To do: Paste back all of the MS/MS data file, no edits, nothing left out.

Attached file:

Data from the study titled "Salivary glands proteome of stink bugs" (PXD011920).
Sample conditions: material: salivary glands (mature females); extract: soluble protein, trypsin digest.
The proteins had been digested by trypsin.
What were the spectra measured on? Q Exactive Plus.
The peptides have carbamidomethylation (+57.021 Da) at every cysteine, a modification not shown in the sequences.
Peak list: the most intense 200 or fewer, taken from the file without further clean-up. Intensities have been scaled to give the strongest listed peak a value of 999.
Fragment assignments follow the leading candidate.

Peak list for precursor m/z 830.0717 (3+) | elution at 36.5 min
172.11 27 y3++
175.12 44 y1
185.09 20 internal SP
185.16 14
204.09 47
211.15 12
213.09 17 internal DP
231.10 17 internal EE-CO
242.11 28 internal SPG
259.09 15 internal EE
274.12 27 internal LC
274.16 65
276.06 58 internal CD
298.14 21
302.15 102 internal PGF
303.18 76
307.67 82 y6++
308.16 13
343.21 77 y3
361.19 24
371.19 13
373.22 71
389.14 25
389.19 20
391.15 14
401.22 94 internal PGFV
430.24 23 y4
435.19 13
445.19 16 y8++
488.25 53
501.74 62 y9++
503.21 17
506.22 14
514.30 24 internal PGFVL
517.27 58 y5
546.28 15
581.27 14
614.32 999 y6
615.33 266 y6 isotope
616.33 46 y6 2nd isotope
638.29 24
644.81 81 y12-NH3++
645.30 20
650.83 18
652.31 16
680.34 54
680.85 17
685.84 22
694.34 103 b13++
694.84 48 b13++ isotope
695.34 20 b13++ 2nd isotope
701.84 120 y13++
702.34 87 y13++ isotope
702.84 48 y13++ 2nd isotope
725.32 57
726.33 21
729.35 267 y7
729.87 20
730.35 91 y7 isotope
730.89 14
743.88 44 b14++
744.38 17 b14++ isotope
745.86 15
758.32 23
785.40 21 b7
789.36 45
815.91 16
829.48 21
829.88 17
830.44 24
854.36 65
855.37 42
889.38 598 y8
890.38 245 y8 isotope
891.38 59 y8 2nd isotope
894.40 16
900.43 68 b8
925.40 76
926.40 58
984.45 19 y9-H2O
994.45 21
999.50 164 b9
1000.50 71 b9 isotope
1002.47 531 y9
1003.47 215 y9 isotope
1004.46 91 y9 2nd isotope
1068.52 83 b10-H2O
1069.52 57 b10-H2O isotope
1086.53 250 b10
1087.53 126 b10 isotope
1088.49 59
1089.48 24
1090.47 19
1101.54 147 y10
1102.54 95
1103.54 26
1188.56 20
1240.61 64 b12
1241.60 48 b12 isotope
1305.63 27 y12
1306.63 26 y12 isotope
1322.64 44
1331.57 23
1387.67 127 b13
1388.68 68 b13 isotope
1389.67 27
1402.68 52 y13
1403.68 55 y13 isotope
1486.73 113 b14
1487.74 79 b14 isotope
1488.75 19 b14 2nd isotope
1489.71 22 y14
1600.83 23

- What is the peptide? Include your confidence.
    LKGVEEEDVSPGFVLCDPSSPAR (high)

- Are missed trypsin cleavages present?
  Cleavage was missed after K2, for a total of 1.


Data from the study titled "Salivary glands proteome of stink bugs" (PXD011920).
Sample conditions: material: salivary glands (mature females); extract: soluble protein, trypsin digest.
The proteins had been digested by trypsin.
What were the spectra measured on? Q Exactive Plus.
The peptides have carbamidomethylation (+57.021 Da) at every cysteine, a modification not shown in the sequences.
Peak list: the most intense 200 or fewer, taken from the file without further clean-up. Intensities have been scaled to give the strongest listed peak a value of 999.
Fragment assignments follow the leading candidate.

Peak list for precursor m/z 830.0717 (3+) | elution at 36.5 min
172.11 27 y3++
175.12 44 y1
185.09 20 internal SP
185.16 14
204.09 47
211.15 12
213.09 17 internal DP
231.10 17 internal EE-CO
242.11 28 internal SPG
259.09 15 internal EE
274.12 27 internal LC
274.16 65
276.06 58 internal CD
298.14 21
302.15 102 internal PGF
303.18 76
307.67 82 y6++
308.16 13
343.21 77 y3
361.19 24
371.19 13
373.22 71
389.14 25
389.19 20
391.15 14
401.22 94 internal PGFV
430.24 23 y4
435.19 13
445.19 16 y8++
488.25 53
501.74 62 y9++
503.21 17
506.22 14
514.30 24 internal PGFVL
517.27 58 y5
546.28 15
581.27 14
614.32 999 y6
615.33 266 y6 isotope
616.33 46 y6 2nd isotope
638.29 24
644.81 81 y12-NH3++
645.30 20
650.83 18
652.31 16
680.34 54
680.85 17
685.84 22
694.34 103 b13++
694.84 48 b13++ isotope
695.34 20 b13++ 2nd isotope
701.84 120 y13++
702.34 87 y13++ isotope
702.84 48 y13++ 2nd isotope
725.32 57
726.33 21
729.35 267 y7
729.87 20
730.35 91 y7 isotope
730.89 14
743.88 44 b14++
744.38 17 b14++ isotope
745.86 15
758.32 23
785.40 21 b7
789.36 45
815.91 16
829.48 21
829.88 17
830.44 24
854.36 65
855.37 42
889.38 598 y8
890.38 245 y8 isotope
891.38 59 y8 2nd isotope
894.40 16
900.43 68 b8
925.40 76
926.40 58
984.45 19 y9-H2O
994.45 21
999.50 164 b9
1000.50 71 b9 isotope
1002.47 531 y9
1003.47 215 y9 isotope
1004.46 91 y9 2nd isotope
1068.52 83 b10-H2O
1069.52 57 b10-H2O isotope
1086.53 250 b10
1087.53 126 b10 isotope
1088.49 59
1089.48 24
1090.47 19
1101.54 147 y10
1102.54 95
1103.54 26
1188.56 20
1240.61 64 b12
1241.60 48 b12 isotope
1305.63 27 y12
1306.63 26 y12 isotope
1322.64 44
1331.57 23
1387.67 127 b13
1388.68 68 b13 isotope
1389.67 27
1402.68 52 y13
1403.68 55 y13 isotope
1486.73 113 b14
1487.74 79 b14 isotope
1488.75 19 b14 2nd isotope
1489.71 22 y14
1600.83 23

- What is the peptide? Include your confidence.
    LKGVEEEDVSPGFVLCDPSSPAR (high)

- Are missed trypsin cleavages present?
  Cleavage was missed after K2, for a total of 1.